If the membrane is not breathable or there is no ventilation provision, there is a high risk of condensation forming on the cold surface of the exterior impermeable material. Water vapour itself may not be harmful but over time the moisture build up can lead to significant deterioration of building fabric.
The average family of two adults and two children produce approximately 24 pints of water a day through their modern daily living requirements and this moisture can be extremely dangerous if ignored.
4 Key Takeaways about Open and Closed Spray Foam Insulation
Have a Moisture/Vapour Management Plan before you Insulate
Before you choose to insulate, you will need to plan for appropriate ventilation, depending on the type of spray foam you wish to use. While polyurethane spray foam eliminates air leakage and helps prevent excessive moisture entering the building fabric, it should not be treated any differently to other insulations when designing moisture management in any roof, wall or floor. Additional consideration must also be giving to the requirements for a vapour control layer on the inside of the building, with design requirements reflecting building regulation requirements and relevant associated documentation.
Understand the Roof Pre-conditions that must Exist before Installing Spray Foam
Not all roofs are suitable for spray foam insulation. Your installer will evaluate the condition of your roof prior any agreement to install or an engage an independent quantity surveyor to give you an assessment of the suitability of your roof.
Understand the relevant building regulations
You may find it helpful to read our blog: Spray Foam Roof Insulation – which Building Regulations apply in the UK?
Use only certified materials and reputable installers
A roof will only comply with the Building Regulations if it is designed and constructed in accordance with Clause 12.4 of British Standard BS5250. Ensure that your materials and installers are certified and reputable.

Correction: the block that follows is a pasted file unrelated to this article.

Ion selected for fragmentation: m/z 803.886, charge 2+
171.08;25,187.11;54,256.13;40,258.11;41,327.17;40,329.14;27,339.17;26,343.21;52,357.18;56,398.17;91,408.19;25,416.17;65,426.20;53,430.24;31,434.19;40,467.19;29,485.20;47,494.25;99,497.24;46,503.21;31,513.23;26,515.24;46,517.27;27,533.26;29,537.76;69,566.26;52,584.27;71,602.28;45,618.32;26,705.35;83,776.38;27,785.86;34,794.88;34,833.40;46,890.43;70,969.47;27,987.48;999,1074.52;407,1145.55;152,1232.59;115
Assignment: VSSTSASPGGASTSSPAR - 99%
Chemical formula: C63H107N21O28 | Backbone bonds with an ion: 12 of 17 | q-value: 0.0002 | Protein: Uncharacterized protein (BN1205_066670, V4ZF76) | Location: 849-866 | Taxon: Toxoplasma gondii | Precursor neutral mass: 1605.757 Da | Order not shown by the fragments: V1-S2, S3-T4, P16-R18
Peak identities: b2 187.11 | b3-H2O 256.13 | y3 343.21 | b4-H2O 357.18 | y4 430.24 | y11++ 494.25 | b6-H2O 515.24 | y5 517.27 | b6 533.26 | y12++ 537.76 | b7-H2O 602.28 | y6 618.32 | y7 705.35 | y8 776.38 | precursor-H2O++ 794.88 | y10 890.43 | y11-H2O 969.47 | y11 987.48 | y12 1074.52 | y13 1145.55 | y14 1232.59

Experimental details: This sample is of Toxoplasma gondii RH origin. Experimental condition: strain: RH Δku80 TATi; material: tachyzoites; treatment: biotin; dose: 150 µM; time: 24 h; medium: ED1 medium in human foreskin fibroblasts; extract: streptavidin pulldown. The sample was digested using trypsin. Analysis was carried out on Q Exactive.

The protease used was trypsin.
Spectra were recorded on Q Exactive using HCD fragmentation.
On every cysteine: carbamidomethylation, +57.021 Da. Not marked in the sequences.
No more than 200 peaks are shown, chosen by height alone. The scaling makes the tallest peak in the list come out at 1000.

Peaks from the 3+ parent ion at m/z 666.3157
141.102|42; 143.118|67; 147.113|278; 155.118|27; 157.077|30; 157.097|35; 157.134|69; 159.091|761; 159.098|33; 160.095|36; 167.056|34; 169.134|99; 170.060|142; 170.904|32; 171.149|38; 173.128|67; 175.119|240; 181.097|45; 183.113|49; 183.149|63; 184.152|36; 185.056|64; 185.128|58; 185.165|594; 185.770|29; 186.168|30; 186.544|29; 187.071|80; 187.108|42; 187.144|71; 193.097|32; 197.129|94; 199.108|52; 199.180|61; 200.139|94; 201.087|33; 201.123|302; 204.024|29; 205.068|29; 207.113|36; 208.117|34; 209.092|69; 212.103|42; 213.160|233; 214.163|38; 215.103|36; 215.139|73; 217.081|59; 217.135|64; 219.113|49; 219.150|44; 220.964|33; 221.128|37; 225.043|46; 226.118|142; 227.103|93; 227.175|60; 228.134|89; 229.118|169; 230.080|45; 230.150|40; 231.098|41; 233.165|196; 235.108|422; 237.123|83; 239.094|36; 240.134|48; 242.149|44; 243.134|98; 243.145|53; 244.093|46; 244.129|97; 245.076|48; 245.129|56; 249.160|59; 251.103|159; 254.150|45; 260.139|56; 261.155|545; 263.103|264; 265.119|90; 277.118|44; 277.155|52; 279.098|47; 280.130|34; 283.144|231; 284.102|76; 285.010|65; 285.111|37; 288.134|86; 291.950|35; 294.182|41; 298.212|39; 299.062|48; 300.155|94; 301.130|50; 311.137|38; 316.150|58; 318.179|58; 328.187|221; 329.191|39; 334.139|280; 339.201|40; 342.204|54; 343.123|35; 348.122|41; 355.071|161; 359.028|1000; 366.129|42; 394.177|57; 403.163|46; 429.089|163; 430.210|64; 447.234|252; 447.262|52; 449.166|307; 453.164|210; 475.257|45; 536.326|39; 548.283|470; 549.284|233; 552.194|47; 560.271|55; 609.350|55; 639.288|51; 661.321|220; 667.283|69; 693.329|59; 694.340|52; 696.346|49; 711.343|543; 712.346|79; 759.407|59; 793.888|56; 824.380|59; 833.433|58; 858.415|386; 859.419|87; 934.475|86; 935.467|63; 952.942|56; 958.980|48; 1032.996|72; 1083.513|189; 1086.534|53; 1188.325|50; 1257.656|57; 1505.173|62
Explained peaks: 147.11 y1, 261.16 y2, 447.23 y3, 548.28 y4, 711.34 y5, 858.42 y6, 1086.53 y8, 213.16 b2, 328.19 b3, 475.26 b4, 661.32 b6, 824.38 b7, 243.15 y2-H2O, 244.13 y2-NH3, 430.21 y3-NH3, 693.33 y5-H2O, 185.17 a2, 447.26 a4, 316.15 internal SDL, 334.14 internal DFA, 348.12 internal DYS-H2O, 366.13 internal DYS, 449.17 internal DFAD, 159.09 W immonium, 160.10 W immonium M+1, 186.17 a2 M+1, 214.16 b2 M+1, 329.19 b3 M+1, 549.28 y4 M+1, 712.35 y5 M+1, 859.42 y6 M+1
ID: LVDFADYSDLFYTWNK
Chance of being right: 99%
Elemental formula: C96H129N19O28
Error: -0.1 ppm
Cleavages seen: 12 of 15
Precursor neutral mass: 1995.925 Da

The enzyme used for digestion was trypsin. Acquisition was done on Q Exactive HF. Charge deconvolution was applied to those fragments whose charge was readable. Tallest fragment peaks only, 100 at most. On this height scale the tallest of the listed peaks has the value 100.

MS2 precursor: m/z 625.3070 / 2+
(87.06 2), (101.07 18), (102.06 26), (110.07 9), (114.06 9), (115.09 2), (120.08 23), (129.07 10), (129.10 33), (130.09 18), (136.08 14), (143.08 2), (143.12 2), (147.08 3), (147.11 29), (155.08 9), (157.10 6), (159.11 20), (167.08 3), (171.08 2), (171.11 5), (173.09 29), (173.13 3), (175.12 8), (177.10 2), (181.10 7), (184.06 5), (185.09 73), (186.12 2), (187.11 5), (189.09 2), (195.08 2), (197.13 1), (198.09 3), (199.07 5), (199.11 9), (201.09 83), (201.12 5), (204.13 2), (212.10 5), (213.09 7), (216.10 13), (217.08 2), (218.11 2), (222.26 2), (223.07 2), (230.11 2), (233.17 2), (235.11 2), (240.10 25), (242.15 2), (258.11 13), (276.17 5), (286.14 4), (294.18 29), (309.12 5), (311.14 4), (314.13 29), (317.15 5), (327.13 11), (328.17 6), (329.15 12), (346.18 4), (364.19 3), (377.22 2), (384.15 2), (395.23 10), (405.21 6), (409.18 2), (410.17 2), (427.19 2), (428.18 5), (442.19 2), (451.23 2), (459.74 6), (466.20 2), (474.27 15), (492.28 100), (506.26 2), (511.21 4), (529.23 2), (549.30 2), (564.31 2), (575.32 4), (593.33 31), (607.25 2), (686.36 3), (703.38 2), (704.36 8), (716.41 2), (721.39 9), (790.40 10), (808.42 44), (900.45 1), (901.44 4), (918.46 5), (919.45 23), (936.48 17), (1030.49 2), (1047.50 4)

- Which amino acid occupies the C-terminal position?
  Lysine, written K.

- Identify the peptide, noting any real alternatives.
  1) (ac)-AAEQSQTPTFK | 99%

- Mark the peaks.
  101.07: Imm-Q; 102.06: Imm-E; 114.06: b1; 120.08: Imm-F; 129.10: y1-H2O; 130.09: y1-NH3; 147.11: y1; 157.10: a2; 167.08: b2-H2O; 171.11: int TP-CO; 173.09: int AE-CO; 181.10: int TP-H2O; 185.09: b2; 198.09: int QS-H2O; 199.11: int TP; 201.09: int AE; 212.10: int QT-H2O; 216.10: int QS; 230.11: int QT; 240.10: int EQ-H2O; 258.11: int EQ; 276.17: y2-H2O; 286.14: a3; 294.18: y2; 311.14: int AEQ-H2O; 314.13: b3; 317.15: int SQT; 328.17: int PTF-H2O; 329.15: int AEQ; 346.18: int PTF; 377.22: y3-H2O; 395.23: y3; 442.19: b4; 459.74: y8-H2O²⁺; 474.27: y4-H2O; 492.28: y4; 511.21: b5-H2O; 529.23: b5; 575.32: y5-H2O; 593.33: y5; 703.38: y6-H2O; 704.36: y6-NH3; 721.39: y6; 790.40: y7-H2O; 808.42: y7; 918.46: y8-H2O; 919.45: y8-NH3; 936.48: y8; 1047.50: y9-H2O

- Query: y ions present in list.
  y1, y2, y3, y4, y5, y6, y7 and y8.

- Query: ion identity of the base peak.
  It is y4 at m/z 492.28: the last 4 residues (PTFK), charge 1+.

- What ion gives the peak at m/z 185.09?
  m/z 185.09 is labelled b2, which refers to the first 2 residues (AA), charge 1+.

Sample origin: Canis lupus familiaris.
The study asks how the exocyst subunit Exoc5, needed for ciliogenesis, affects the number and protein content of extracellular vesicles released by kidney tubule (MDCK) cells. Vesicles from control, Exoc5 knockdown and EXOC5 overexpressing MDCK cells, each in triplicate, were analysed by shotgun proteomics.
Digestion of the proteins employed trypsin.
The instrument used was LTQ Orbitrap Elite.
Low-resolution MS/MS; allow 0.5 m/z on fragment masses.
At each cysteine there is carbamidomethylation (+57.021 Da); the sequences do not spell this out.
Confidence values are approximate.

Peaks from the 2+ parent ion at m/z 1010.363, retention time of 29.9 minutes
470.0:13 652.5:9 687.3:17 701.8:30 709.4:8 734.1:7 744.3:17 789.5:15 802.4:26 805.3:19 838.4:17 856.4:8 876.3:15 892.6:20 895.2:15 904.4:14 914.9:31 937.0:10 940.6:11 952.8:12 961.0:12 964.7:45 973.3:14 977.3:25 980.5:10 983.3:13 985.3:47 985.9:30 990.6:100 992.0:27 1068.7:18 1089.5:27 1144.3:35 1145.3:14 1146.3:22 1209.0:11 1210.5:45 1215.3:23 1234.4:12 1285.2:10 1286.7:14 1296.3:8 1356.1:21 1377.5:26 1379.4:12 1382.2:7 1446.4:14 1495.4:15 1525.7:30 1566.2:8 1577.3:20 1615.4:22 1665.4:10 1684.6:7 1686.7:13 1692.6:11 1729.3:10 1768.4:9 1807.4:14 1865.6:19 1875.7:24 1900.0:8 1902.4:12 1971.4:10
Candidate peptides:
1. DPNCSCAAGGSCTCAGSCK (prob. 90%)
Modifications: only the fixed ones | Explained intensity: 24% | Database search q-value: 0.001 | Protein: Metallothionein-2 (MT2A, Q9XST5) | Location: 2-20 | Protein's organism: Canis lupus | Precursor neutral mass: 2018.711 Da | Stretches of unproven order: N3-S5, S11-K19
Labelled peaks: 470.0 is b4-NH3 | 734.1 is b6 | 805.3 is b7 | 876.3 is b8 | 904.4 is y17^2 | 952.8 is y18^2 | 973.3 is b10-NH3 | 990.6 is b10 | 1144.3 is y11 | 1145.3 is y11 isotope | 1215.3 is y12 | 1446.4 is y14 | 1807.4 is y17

Information about ECON Polyurethanes’ Open Cell Spray Foam product – ENERTITE
Quality of the Raw Material: ENERTITE is manufactured by BASF and is one of a range of BASF’s construction polyurethanes. (BASF is the largest chemical producer in the world operating in more than 90 countries with six integrated production sites and 241 other production sites in Europe, Asia, Australia, the Americas and Africa. BASF has around 90,000 customers in nearly all sectors in almost every country in the world.) ENERTITE is installed to be BS 5250 Moisture Management compliant and is KIWA and NSAI certified. View the ENERTITE Certificates and Technical information here.
Quality of Installation: We train all our contractors (i.e. installers) in our BASF-approved contractors scheme, known as FOAM MASTERS. This ensures that contractors who install our products are fully trained and supported by our technical team. Contractors must attend courses at our training centre in BASF Alfreton, Derbyshire and on completion are included in our database of accredited installers and a photo identity card is issued. Once a trained FOAM MASTER, our technical team will help our contractors to ensure compliance with installation methodology and to offer advice on correct application and intricate interfacing with other construction elements. You can read more here.
Need More information?
Contact us for more information about any aspect of spray foam insulation on email@example.com
BS 5250: 2021 Management of moisture in buildings – Code of practice | BSI (bsigroup.com)